Biden, McCarthy meeting to stake out positions as clash looms over debt ceiling

Debt ceiling clash looms

U.S. President Joe Biden is sitting down with his new Republican nemesis for the first time to talk about how to ensure the federal government can continue to pay its bills.

House Speaker Kevin McCarthy says he wants to avoid a U.S. default, and insists that cherished programs like Social Security and Medicare are off the table.

But McCarthy's torturous, 15-ballot bid to become speaker required a deal with caucus holdouts that federal spending next year be capped at 2022 levels, an eight per cent reduction.

Biden, for his part, has insisted that he won't negotiate on the debt ceiling — something the White House likens to holding a gun to the head of the U.S. economy.

Democrats say that without a clear Republican plan for lower spending, cuts to social programs are the only way that goal would be possible.

White House spokesperson Andrew Bates says McCarthy's idea of "strengthening" Social Security and Medicare is simply political code for deep spending cuts.

"Show me his budget," Biden shouted over the din of whirring helicopter blades Tuesday when asked if he was willing to negotiate with the Speaker.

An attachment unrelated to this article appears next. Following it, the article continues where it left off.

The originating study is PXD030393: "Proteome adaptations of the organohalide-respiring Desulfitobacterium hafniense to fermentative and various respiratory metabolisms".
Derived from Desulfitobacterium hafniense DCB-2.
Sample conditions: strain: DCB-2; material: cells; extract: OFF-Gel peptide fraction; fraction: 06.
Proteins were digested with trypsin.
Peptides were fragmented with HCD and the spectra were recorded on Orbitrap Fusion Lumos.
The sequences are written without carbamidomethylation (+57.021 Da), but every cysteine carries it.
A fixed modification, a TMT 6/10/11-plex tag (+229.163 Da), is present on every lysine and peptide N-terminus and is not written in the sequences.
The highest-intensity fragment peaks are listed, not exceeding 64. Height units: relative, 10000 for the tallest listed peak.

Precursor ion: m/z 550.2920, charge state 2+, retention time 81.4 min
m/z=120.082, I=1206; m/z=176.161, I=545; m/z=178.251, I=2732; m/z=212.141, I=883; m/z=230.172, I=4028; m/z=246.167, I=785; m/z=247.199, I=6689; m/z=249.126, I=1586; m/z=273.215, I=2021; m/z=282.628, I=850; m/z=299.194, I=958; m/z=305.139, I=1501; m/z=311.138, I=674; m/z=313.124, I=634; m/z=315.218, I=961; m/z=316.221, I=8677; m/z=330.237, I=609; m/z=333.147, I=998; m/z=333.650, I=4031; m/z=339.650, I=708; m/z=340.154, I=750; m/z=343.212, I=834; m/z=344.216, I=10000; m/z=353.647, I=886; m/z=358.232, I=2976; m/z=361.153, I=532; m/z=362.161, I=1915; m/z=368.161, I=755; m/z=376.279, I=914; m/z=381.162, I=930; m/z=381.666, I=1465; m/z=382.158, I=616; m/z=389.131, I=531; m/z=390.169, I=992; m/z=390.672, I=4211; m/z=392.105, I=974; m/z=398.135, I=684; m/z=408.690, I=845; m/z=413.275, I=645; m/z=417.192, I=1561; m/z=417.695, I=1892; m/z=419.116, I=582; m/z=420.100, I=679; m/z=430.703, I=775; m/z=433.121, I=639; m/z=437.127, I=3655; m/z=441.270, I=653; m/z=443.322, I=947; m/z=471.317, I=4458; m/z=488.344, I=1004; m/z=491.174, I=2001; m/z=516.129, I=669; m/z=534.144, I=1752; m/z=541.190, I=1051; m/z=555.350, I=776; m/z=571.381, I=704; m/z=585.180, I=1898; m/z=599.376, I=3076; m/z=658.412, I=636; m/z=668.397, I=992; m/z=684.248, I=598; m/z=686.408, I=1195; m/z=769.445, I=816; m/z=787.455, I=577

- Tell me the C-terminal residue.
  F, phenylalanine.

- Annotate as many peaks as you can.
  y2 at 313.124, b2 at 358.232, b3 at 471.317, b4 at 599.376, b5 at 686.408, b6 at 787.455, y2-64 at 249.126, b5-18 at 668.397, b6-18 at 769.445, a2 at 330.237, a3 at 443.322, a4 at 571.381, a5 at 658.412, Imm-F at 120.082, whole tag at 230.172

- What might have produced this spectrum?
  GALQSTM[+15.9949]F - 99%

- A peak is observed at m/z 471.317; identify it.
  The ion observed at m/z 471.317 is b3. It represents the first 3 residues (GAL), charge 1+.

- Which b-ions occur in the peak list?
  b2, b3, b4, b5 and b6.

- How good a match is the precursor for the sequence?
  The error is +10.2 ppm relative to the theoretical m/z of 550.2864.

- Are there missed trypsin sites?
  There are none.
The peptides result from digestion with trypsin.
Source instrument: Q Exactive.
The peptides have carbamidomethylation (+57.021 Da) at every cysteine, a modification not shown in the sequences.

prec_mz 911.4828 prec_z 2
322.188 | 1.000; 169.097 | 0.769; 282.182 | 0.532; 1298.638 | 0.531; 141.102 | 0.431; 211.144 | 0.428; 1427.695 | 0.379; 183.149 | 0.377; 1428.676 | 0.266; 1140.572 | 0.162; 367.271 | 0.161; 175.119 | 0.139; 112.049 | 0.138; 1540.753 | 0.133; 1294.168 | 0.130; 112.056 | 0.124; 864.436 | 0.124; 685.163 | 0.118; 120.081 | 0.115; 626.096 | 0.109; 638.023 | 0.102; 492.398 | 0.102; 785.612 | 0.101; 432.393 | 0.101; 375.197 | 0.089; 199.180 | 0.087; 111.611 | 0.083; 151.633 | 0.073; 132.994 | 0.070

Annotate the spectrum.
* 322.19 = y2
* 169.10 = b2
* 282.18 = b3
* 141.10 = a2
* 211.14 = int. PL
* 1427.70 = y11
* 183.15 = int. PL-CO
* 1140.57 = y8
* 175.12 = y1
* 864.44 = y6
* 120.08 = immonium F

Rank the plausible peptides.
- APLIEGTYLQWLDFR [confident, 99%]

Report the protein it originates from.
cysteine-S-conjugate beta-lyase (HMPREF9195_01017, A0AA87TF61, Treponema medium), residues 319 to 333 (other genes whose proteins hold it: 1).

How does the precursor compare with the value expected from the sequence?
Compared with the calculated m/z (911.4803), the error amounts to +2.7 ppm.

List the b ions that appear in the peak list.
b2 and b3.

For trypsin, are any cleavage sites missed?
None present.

U.S. National Economic Council director Brian Deese and Shalanda Young, head of the Office of Management and Budget, issued a public memo Tuesday spelling out how the president plans to engage with McCarthy.

"Raising the debt ceiling is not a negotiation; it is an obligation of this country and its leaders to avoid economic chaos," the memo said.

"President Biden will ask Speaker McCarthy to publicly assure the American people and the rest of the world that the United States will, as always, honour all of its financial obligations."

The memo goes on to cite a number of spending measures that House Republicans voted for, supported or proposed in recent months that Democrats say would increase the deficit by trillions of dollars over the next 10 years.

McCarthy suggested Tuesday that the discussion is already mired in politics.

"I'm not interested in political games," he said. "I'm coming to negotiate for the American people."

The U.S. reached the statutory limit for its outstanding debt on Jan. 19, at which point Treasury Secretary Janet Yellen enacted a suite of "extraordinary measures" to stave off a default until early June.

But those measures can't do anything about the economic uncertainty that will persist for as long as the two sides don't have an agreement, said Ben Harris, the treasury's assistant secretary for economic policy.

"Even just the threat that the U.S. government might fail to meet its obligations may cause severe harm to the economy by eroding household and business confidence, injecting volatility into financial markets and raising the cost of capital — among other negative impacts," Harris said.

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